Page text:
1. Stakes could be high for politicos

A three story, 45-unit market-rate apartment project in San Leandro’s Estudillo Estates may be modest, but the push back from neighbors has been significant for a year. And city officials are caught in a bind. Turning away the project located on Bancroft and Estudillo Avenues  during an acute housing shortage will certainly elicit anger from neighboring officials in other East Bay cities. But San Leandro councilmembers are also cognizant that this same project may have had a hand in the surprise defeat of incumbent Councilmember Lee Thomas last November. He supported the plan, his opponent did not. In addition, nobody appears happy with the 1388 Bancroft Avenue project backed by San Leandro developer Tom Silva. Progressives demand more affordable units than the two included in the project and those urging to government accountability suspect the city is kowtowing to Silva, a long-time political insider, by rezoning the project for greater density.

18-631 - Exhibits A-O Arch Plan Set

2. Housing at any cost?

Where once developers were viewed as greedy capitalists in the eyes of the left, they are now seen as a necessary evil in order to get the region out of this housing crisis. This is the argument in favor of Silva’s project. However, progressives would prefer far more than two affordable housing units. But depending on your view of this controversy, the project is close to San Leandro BART. Opponents will disagree, believing its location is not within the downtown area but on the fringe of residential neighborhoods.

3. Cassidy is the ringleader

Former San Leandro Mayor Stephen Cassidy, the pied piper of disaffected white folks (he campaigned as an employee pension reformer and won), stoked the furor over the Silva project starting last year when he decried the city staff’s support of what was then a four-story, 73-unit multi-family apartment building, because it included a zoning change. The 1.27 acre property is zoned for office buildings. “This is not a question of whether I, or any of my neighbors, wish for there to be housing,” he said. Rather than wade into the dispute over housing and parking, Cassidy has instead focused on zoning. “We’re in agreement there should be housing and we’re not absolutists. We can understand a compromise, but when you exceed the limits on density by 50 percent, that takes it too far.” Cassidy told the council Jan. 22. “Integrity matters,” he added. “We’re only as good as our word.” Cassidy, who served as mayor from 2010-2014, then suggested the council is out of step with the community and will become “clear-eyed,” when out of office like himself. “Simply say no and force the developer to come forward with a proposal that is more reasonable.”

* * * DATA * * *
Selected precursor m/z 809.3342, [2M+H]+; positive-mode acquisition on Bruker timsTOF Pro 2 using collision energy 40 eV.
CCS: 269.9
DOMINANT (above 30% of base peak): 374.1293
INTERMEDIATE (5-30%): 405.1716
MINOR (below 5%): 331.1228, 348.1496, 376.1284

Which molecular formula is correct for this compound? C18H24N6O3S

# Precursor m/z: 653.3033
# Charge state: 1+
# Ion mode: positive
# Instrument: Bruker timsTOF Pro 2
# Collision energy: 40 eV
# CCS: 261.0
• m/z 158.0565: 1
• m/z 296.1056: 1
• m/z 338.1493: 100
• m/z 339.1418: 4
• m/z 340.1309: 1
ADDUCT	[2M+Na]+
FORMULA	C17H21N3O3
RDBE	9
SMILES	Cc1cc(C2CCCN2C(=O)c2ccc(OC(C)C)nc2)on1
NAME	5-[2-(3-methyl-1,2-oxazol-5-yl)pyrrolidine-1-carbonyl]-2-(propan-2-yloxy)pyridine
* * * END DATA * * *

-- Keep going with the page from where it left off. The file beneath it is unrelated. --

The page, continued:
4. Not about housing, but traffic

Cassidy’s political instincts to focus on the rezoning of the parcel and not a tug-of-war over housing, however, does not seem to be registering with his Estudillo Estates neighbors, at least recently. During a public meeting hosted by Silva at the San Leandro Library Jan. 24, the zoning issue was hardly mentioned by residents. Instead, the siren of NIMBYs was far more prevalent. Residents said increased traffic would ruin the character of the neighborhood. Worse, street parking will be gobbled up by the building’s tenants. The project includes 47 on-site parking spaces for its 45 units. Parking will be unbundled, meaning if you did not have a car, you could save money by omitting it from your rent and allowing another tenant with two cars to use the space for an additional fee. But Silva says his target demographic is high-earning millennials, who often eschew car ownership and utilize other types of transit like the bus, BART, electric scooters, bikes, and even Uber and Lyft. The project is about three-fourths of a mile from San Leandro BART. But many at the public meeting scoffed at this assertion, strongly disagreeing that future renters could possibly live sans car. They also believe unbundled parking will only allow renters to lower their rent while taking up street parking in front of their homes. One woman asked if she could put up a sign to ban people from parking in front of her house.

5. Post-fact San Leandro

The Jan. 24 public meeting also included numerous comments that flatly denied facts offered in the city’s staff report findings. When Silva rebutted assertions that street traffic would become worsened by the project, by saying resulting traffic from the proposed building would actually be less than that currently emanating from the pair of medical buildings at the property. Guffaws rained down. One resident charged Silva with rigging the results. Another lodged the same accusation when it came to an environmental study. Silva was not involved in either study. Even if the project is approved Monday night, don’t expect to get the keys to your new apartment anytime soon. Because of various unexpired leases, Silva says the building might not be finished for up to five years.